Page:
How we’re trying to put more impact in meetings while reducing the meeting’s impact
It’s the perfect time to talk about how to make meetings greener (unless you consider that it might have been helpful to do something 40 years ago while we still had a shot at saving humanity and the planet… but I digress).
First, let’s define what we’re talking about. By “green meetings,” I do not mean a meeting for people who’ve never been to a meeting before. First of all, those people don’t exist. (I, for example, have attended meetings since I chaired the “Toddlers for Extended Nap Times Roundtable” at my daycare.) And, even if those people did exist, why would they start going to meetings now? Clearly they’ve managed to weasel out of every meeting, and who wants to cater to a bunch of weasels?
Nor do green meetings refer to meetings focused on making money. Since attending meetings is supposed to represent a personal or professional investment for everyone involved, making money from meetings clearly sends the wrong message about personal sacrifice.
Finally, green meetings are not about celebrating St. Patrick’s Day, the Incredible Hulk’s birthday or any Muppet-related festivities (though adding a Muppet component to any meeting can easily triple attendance).
Green meetings are, of course, designed to reduce the impact of meetings. Now you might be thinking, “Whoa! I’ve been to plenty of meetings that had no impact whatsoever. Zero. Nada. Zilch. In fact, I actually regressed both mentally and physically during my last meeting.”
As a recovering government manager, I have certainly attended my fair share of no-impact meetings. Meetings filled with enough hot air to ravage two planets. Meetings where, as Captain James Kirk once wryly noted, “Minutes are taken and hours wasted.” Meetings where people rambled on and on and on and on and on and on without ever getting to the point.
Which reminds me of when I was flown on a private jet to a meeting in Geneva where all the attendees were given monogrammed panda bears and disposable Hummers. I fondly recall eating Chilean sea bass dipped in Siberian tiger sauce while on a yacht on Lake Geneva and wondering, “When will someone invent an invisible hovercraft? ‘Cause that’d be sweet.” And, the reason I was thinking this was, yup, you guessed it, some guy was blathering on and on without ever getting back to his main point.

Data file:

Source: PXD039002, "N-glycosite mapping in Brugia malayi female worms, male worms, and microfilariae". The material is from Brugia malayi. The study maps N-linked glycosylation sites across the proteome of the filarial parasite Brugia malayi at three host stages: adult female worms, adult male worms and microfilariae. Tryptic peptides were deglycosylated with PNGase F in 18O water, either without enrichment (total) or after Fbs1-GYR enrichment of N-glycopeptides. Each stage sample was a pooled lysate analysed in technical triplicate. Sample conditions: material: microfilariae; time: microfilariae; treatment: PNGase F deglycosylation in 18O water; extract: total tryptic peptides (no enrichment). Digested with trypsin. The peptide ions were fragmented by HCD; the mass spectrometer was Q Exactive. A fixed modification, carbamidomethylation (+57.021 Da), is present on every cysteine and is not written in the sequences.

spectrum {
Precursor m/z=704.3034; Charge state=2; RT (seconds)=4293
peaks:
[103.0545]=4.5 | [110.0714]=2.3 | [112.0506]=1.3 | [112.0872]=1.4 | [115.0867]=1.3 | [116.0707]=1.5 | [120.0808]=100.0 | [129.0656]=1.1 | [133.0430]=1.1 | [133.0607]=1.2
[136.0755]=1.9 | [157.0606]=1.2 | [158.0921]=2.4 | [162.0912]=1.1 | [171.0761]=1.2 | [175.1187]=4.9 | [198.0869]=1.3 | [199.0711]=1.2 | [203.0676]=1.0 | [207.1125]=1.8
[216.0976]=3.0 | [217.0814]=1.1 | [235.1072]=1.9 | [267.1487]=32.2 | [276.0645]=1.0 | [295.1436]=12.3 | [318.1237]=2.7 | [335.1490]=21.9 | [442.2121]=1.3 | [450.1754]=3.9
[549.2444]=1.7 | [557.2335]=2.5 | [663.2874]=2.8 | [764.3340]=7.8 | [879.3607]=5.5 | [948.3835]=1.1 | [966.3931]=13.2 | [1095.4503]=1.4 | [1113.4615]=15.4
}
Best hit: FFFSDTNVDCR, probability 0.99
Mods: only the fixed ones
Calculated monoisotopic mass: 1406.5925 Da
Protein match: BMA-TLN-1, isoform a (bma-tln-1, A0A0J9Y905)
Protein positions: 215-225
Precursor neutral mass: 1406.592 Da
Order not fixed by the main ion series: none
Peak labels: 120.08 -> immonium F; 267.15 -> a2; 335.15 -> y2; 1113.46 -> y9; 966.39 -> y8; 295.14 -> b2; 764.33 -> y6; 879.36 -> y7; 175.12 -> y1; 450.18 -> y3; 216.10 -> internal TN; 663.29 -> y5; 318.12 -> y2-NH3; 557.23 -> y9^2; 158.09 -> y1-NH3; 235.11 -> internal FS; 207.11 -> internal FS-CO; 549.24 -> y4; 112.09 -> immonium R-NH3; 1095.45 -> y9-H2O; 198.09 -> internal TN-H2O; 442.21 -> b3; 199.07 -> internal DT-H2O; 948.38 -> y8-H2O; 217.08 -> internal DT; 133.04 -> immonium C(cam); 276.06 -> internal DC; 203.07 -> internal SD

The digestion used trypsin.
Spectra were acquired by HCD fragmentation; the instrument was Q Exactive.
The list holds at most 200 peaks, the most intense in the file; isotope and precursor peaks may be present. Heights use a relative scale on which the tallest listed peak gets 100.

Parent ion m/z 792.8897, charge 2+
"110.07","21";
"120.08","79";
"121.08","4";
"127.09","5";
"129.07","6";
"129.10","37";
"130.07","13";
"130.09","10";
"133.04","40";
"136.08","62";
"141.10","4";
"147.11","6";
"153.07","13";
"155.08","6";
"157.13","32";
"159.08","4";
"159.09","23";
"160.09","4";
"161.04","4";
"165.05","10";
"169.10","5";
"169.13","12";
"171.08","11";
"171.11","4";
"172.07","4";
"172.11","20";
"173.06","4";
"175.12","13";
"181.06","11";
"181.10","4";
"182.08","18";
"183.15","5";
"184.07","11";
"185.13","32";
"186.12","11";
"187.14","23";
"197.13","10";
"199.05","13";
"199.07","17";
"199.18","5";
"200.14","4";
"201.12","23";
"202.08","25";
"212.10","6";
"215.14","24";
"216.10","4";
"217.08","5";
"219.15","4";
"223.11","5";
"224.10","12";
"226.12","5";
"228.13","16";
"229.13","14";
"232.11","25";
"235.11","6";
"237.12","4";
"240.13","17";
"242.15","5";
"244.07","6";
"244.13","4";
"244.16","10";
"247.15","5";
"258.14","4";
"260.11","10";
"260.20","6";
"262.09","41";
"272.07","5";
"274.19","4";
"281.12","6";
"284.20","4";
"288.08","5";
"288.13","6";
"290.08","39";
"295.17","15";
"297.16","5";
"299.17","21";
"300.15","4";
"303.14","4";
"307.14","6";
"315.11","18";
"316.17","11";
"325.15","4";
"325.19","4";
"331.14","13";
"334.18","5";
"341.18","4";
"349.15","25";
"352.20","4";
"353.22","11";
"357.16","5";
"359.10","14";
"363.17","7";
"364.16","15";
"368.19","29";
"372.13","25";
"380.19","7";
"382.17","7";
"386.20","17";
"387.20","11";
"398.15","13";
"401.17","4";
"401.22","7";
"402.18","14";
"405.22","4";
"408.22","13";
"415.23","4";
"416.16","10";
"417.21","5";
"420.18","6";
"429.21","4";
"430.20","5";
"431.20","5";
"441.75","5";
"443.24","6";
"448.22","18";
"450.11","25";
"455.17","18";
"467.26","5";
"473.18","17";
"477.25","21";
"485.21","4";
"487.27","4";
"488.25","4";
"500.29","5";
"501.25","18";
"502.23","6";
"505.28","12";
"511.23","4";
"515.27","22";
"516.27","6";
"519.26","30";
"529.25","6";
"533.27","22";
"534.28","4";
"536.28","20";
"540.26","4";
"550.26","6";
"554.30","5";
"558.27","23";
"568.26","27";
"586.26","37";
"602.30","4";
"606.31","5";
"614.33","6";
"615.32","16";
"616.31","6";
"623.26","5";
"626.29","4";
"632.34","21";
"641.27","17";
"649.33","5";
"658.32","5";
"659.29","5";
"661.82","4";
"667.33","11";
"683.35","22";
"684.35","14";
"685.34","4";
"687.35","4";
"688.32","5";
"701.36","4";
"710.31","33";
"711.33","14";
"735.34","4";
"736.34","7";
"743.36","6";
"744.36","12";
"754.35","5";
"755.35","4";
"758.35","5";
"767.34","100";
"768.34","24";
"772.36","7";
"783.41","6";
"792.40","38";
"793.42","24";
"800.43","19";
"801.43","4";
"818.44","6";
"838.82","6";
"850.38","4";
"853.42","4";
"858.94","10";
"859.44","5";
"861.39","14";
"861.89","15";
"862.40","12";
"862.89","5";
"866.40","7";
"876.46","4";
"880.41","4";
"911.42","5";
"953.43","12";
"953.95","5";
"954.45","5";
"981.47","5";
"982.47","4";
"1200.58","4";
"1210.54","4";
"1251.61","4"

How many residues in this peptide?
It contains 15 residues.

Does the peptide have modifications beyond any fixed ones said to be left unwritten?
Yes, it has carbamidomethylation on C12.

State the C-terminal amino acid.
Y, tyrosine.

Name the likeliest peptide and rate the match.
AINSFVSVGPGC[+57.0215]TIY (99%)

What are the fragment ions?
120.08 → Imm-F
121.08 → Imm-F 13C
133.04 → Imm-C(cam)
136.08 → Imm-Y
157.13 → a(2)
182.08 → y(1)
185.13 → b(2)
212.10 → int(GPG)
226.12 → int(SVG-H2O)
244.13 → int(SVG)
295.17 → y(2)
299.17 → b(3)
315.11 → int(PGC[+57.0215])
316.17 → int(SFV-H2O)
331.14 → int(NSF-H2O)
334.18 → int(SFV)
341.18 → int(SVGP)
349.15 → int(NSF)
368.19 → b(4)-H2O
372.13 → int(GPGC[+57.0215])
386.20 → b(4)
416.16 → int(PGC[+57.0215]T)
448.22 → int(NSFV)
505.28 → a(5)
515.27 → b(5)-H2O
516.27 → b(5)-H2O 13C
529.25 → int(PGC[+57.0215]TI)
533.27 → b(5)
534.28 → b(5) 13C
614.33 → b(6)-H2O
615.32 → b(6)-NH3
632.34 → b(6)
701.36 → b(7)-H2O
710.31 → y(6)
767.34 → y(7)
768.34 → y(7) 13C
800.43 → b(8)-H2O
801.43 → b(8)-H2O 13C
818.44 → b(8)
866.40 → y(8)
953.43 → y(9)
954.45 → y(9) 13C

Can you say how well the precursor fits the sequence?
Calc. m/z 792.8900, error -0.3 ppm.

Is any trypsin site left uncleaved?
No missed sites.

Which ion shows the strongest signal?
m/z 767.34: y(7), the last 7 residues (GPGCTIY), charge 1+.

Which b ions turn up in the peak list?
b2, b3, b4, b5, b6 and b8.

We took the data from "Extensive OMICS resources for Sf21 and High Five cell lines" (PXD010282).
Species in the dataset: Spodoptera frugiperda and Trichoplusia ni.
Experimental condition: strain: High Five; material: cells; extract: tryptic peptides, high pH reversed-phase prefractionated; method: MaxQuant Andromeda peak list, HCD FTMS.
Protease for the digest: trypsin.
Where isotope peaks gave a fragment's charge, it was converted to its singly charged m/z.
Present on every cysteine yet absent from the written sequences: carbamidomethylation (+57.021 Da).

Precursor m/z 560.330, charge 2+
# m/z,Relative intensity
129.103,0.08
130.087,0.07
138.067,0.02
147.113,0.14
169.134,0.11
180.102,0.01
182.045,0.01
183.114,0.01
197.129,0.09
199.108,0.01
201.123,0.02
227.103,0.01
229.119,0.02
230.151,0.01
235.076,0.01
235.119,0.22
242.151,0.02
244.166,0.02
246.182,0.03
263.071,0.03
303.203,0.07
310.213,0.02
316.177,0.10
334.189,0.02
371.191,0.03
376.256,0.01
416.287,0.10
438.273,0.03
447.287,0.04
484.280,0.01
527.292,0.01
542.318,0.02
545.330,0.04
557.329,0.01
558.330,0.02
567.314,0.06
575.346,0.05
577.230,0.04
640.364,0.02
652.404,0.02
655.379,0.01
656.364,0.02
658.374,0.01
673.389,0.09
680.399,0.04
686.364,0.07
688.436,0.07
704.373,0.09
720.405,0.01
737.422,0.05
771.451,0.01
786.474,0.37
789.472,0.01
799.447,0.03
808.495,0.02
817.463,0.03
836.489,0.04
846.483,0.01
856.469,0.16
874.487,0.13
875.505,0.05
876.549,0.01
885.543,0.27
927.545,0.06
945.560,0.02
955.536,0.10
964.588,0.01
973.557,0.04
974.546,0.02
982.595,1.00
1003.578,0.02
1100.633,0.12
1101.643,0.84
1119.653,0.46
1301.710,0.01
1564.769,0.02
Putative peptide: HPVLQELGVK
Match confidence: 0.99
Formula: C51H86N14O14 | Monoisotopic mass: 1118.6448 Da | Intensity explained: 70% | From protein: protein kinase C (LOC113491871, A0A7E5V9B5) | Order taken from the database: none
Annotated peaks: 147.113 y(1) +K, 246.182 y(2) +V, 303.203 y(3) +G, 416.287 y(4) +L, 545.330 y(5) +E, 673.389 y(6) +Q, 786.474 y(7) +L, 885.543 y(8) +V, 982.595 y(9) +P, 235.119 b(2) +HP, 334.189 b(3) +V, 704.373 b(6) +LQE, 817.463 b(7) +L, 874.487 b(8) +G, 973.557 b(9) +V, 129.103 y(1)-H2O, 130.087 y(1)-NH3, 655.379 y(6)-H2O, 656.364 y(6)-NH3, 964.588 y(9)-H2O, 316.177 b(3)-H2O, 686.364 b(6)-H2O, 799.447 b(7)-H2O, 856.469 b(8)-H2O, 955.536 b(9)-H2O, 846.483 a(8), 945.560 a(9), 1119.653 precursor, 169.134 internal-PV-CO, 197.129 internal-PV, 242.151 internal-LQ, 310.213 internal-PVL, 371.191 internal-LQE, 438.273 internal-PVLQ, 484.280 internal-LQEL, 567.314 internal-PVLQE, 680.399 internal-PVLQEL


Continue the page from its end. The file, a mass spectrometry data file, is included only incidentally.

Anyways… green meetings. Green meetings, as we eventually got around to discussing in Switzerland while aboard our custom-built disposable space shuttle, are all about having a low impact on the environment. They’re about reducing carbon emissions, which, as I pointed out after one too many bean salads, may be more challenging than it seems. And, they’re about reducing our ecological footprint, which is why all the attendees were given hand-crafted slippers made from Javan rhino skin. The leather was surprisingly thin, leaving an almost untraceable footprint, and the fact that we were wearing skins from one of the most endangered animals made us feel that much more connected to the most pressing issue of the meeting, namely, how would we find enough bamboo to feed our pandas?
There are obvious solutions to reducing the impact of meetings, such as not having any, but, of course, this isn’t practical. Humans evolved to meet (which is why our necks are perfectly designed to support nametag lanyards). Besides, all the pressing issues of the day, such as how to reduce our ecological impact on the planet, will require us to meet now more than ever (Don’t you just love irony?).
Technology will help, but if you’ve ever watched a speaker’s frozen Skype face on a large screen for more than 12 minutes, you also know that it can cause permanent psychological damage.
Reusable lecterns that can be repurposed into table settings, edible name tags and booking speakers who suck less oxygen out of the room will also help, but really nothing serious will happen until we raise awareness.
Which, in Canada, means reminding everyone that global warming will kill hockey. Now I have your attention, don’t I? I’m deadly serious. When was the last time a Jamaican hockey team won the Stanley Cup? Now, consider how often the Edmonton Oilers and Montreal Canadiens have won. Clearly, a warming planet will mean the death of hockey in Canada.
And if that doesn’t melt Canadians’ apathy and fuel their interest in greener meetings, then perhaps it’s time to bring in the greenest guns of them all.
Yup, Kermit the Frog here.
Michael Kerr, CSP, HoF, is listed as one of Canada’s most in-demand speakers. Surf over to his website to discover how to put humour to work for more success in your organization. www.mikekerr.com
Appeared in Speaking of Impact, Sumer 2014 Edition